Refuse to acknowledge 'but' and 'if only' during 2010

January 4, 2010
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Life holds limitless possibilities. We all make choices every day, whether organizational, relational or emotional.

Additionally, individuals traditionally make resolutions to change during this time of year. People make intentional decisions to eliminate unhealthy behavior, to become part of the solution rather than be part of the problem, to lose weight, to exercise more, to find a new job — the list goes on and on.

We join health clubs. We order salads. We avoid “designer coffee drinks.” We focus our efforts on accomplishing our jobs, wasting less time and taking fewer breaks. Sadly, after a month or so, we tend to abandon our good intentions and revert back to our comfort zones.

What many of us do not recognize, however, is that simply taking action, rather than deferring it, often creates much more meaningful change than any simple “resolution” or intentional disruption of our status quo could ever create. 

I believe that complacency is the strongest of emotions — more powerful than love or hate — because it represents an acceptance of everything and a lack of conviction for anything. It cannot be argued or discussed; it is simply “existing” without living.

In my mind, complacency obscures any thoughts of change behind the mask of “But …” and then buries it forever beneath the surface of “If only.” People often justify their inaction by using these deferral words, only to find that avoidance fosters failure and that complacency often results in unintended consequences rather than the comfort they sought to retain. 

If you recognize any of these thought patterns, run from them as you enter the new year. Awareness — and the taking of action based on that awareness – is the key to overcoming complacency as you chart your new beginning: 

“I would have loved to attend college or a trade school but I couldn’t afford it. Now look at me: no work, no future, all because I couldn’t afford school.” 

College is expensive — and perhaps “not for everyone,” but some form of trade or specialized training is necessary in today’s world. An individual can no longer enjoy a rich life by taking a life-long job within a huge manufacturing facility without any special skills.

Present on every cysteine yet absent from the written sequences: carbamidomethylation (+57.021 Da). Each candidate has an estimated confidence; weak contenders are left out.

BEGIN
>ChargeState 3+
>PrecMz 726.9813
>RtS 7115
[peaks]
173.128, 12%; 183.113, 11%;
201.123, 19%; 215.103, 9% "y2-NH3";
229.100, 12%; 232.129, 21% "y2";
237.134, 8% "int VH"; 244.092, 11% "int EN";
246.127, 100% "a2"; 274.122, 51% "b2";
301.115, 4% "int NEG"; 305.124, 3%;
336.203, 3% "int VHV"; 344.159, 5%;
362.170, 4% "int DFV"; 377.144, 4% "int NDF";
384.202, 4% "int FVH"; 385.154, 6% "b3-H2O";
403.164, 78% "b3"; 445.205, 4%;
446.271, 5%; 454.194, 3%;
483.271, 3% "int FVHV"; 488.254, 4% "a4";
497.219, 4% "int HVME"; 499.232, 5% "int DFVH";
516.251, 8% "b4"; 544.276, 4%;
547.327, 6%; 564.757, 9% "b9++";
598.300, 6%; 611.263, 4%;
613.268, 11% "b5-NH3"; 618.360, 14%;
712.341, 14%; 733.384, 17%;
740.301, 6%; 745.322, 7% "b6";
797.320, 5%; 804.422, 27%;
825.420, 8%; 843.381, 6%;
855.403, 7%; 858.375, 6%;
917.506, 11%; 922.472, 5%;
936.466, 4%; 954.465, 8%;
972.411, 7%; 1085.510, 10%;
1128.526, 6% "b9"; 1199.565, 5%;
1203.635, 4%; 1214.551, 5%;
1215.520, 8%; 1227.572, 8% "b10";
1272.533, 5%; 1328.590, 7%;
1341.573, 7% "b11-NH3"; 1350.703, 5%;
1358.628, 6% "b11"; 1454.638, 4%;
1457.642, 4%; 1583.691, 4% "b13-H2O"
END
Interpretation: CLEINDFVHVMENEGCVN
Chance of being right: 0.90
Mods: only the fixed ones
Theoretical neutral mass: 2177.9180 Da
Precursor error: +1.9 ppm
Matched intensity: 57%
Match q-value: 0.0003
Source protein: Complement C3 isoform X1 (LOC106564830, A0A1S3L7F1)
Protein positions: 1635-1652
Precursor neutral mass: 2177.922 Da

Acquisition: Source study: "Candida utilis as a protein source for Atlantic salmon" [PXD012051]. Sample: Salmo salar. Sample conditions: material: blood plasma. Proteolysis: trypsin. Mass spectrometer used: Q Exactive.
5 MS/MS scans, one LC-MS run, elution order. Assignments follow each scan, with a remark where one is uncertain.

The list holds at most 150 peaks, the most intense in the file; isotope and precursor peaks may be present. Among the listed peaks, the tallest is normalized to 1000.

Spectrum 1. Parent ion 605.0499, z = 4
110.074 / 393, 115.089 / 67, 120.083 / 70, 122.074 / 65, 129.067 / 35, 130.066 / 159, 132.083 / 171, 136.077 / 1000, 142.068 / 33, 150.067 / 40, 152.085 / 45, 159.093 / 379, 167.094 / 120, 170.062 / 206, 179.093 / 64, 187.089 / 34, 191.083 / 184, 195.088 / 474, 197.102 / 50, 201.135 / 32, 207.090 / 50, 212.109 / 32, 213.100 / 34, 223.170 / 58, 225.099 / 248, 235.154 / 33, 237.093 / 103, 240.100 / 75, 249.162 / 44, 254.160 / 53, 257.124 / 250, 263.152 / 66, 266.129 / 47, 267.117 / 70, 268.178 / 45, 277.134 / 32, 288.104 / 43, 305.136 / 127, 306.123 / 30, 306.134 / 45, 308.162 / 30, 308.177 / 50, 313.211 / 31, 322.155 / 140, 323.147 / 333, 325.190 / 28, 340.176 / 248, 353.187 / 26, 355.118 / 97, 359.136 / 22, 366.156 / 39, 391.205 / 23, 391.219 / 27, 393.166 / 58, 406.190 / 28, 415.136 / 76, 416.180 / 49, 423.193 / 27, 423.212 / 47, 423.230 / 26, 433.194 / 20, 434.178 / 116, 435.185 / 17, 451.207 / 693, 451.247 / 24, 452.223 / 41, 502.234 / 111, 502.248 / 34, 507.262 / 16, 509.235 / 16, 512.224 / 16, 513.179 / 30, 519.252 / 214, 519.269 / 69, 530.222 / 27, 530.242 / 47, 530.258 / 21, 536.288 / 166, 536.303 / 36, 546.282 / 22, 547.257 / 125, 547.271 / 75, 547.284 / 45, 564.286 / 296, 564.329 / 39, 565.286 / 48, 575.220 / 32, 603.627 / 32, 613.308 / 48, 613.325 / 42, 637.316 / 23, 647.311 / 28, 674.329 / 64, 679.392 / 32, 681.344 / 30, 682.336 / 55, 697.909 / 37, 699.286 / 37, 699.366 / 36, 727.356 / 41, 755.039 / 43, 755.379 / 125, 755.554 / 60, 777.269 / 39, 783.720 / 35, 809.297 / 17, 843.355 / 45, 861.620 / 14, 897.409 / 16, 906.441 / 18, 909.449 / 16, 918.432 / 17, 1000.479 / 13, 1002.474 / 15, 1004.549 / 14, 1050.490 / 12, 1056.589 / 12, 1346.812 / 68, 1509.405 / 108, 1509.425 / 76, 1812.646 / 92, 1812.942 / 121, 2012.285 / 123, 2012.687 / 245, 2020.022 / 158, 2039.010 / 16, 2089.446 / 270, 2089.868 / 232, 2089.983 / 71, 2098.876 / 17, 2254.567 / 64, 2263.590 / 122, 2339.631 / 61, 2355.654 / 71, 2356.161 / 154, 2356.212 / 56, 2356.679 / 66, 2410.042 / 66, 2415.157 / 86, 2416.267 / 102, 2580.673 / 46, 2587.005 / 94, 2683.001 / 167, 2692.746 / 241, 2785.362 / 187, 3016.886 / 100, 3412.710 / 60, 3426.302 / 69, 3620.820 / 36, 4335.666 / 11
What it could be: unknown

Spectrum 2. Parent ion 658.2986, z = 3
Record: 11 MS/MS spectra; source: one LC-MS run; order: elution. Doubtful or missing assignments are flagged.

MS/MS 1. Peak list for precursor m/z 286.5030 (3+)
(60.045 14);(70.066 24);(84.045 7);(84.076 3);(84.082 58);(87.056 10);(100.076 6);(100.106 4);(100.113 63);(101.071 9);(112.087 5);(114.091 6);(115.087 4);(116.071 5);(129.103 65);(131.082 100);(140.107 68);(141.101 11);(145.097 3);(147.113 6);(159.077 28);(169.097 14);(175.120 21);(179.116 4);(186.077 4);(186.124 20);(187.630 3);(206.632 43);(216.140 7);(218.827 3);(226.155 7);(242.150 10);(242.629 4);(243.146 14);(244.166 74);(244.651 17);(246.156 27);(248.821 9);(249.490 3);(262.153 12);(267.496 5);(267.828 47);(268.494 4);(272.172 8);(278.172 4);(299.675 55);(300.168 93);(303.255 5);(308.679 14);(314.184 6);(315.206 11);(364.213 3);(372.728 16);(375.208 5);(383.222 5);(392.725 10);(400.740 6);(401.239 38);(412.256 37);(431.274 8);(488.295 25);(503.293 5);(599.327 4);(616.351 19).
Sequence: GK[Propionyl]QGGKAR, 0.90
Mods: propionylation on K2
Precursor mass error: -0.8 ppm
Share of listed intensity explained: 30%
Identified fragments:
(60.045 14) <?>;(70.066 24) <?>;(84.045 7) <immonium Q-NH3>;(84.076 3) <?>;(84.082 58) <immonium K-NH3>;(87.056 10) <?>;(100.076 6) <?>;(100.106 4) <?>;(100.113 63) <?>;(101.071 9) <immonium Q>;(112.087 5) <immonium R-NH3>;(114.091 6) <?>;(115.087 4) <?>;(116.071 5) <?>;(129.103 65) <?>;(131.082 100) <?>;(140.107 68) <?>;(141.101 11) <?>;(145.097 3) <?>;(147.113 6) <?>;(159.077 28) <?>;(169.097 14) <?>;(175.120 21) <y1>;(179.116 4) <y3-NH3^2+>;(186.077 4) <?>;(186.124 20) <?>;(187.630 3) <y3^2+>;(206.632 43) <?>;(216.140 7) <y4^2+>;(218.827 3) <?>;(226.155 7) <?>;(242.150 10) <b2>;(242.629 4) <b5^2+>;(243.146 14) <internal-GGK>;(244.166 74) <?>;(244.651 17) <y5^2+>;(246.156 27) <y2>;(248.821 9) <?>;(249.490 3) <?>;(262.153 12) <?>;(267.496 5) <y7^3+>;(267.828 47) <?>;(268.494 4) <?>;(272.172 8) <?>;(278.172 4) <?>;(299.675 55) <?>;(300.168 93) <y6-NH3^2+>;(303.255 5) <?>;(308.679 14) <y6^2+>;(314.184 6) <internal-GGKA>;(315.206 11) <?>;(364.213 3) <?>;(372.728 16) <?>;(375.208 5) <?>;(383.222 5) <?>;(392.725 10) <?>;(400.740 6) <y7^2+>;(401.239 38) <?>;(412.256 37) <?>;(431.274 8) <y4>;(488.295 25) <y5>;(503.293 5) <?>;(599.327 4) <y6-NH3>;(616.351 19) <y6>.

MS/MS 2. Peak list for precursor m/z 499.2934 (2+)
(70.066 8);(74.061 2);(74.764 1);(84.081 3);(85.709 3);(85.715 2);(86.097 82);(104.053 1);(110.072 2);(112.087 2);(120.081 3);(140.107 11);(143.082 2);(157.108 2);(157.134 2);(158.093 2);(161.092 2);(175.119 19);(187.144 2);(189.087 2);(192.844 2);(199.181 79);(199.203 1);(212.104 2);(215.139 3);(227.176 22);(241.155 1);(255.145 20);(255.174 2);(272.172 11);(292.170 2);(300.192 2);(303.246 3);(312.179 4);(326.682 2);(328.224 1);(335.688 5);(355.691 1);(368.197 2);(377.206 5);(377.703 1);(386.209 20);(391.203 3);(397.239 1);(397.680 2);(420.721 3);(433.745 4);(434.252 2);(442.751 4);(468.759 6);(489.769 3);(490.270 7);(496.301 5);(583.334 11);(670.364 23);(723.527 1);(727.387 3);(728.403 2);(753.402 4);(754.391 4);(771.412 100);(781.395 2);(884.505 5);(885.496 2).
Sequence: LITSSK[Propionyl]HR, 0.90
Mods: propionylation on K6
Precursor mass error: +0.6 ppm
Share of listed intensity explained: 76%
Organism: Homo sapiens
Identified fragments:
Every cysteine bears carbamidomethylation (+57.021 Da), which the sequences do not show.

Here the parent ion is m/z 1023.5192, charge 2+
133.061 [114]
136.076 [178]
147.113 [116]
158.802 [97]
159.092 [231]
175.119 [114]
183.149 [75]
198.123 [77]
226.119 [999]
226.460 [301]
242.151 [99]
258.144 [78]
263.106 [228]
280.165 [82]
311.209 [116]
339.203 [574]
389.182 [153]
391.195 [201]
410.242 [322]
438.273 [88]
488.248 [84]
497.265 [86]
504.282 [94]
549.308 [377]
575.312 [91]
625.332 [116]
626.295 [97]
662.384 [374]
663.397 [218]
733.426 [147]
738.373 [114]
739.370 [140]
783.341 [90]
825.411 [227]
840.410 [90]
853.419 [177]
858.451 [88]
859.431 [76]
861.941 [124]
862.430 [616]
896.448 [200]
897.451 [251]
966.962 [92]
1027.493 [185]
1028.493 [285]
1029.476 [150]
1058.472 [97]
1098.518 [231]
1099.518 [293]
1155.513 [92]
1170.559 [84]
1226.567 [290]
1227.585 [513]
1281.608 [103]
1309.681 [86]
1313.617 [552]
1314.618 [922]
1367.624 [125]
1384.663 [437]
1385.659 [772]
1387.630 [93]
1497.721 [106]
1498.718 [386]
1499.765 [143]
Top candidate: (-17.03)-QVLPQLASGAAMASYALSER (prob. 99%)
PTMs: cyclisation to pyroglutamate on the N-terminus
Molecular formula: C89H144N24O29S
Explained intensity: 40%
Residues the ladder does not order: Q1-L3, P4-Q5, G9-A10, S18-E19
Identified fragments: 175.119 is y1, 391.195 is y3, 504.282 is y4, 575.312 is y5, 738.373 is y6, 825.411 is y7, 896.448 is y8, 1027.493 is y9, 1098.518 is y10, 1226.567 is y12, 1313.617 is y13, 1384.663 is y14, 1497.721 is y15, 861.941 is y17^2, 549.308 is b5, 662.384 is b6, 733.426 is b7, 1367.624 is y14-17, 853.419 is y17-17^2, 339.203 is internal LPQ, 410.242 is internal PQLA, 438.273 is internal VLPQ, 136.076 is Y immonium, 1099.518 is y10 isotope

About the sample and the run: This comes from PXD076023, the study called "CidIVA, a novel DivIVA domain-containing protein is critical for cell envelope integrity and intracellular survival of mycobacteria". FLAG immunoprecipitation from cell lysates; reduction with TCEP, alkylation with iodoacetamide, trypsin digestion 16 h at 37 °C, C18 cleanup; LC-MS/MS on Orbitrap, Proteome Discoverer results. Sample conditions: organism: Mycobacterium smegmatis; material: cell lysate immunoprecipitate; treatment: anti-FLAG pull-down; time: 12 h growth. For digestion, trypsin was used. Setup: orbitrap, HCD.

Today’s careers require both knowledge and demonstrated abilities, combined with the thought processes needed to apply them in such a way as to achieve practical solutions. College may help some to achieve their dreams, but others can do just as well by specializing and refining their abilities in other ways. The “but” here is only an excuse. We have control over our own lives; we must simply take action in order to exhibit this power.

“I could have made a difference in that organization (or in life) but I was fired (or dumped) for no reason!” 

While some people lose their job for “no apparent reason,” and others end relationships “through no fault of their own,” more often people do (or don’t do) the things that create their own situation. If an individual “could have made a difference,” I would question why he or she didn’t do so when given the opportunity. If a relationship “went bad,” what were you doing to nourish and maintain it when it was “good?”

In order to avoid blaming others for “things gone wrong,” we must often take intentional action before things go bad rather than waiting for the “book to be written” before wanting to rewrite the final chapter.

“I should have done things differently but I knew nobody would have listened anyway.”

How could you know if you didn’t speak up? Most people using this excuse assume that they won’t be heard. Did they truly have something worth saying when they had the opportunity? It has been said that the only bad question is one not asked. I would say that the same is true for actions: The only poor action is one not taken.

Nearly as frustrating (and equally as hopeless) is the individual who hides behind “If only …”

“I’d be living on easy street if only I’d been recognized for the contribution I personally made to my job (or my relationship).”

Far too often people expect a “return” for their efforts and are disappointed if they are not given one — immediately! People rarely find reward in individual accomplishment and satisfaction. It seems that rewards must come from “outside” rather than “inside” to be meaningful. 

If every situation (or relationship) were blanketed by an attitude of “how much can I give” rather than “how much will I receive,” we might find ourselves too engaged in accomplishment to seek excuses for failure.

“I’d be happy if only someone cared about me as much as I care about them.”

It is not possible for a person to make another feel good about him or herself. Caring about others is an admirable quality. Doing it with the expectation that another will return the feeling is folly. I’ve never seen a “conditionally caring” person happy, nor have I often seen the recipients of conditional caring return nearly as much as they receive. 

Self-defeating (and action-deferring) statements might make sense to someone looking to take the easy way in life, but not for someone passionately believing in human potential. I would urge you to abandon “if only” as an excuse, choosing instead to ask yourself, “If I were to do this, what would happen next?”

I would encourage people to get off their “buts” and move forward with positive, meaningful action. Only then will “if only” become “what if?” Only then will “I would have done this but for …” become “I’m glad I did this because …” 

Only then can the new year hold the promise of tomorrow rather than the memories of the past.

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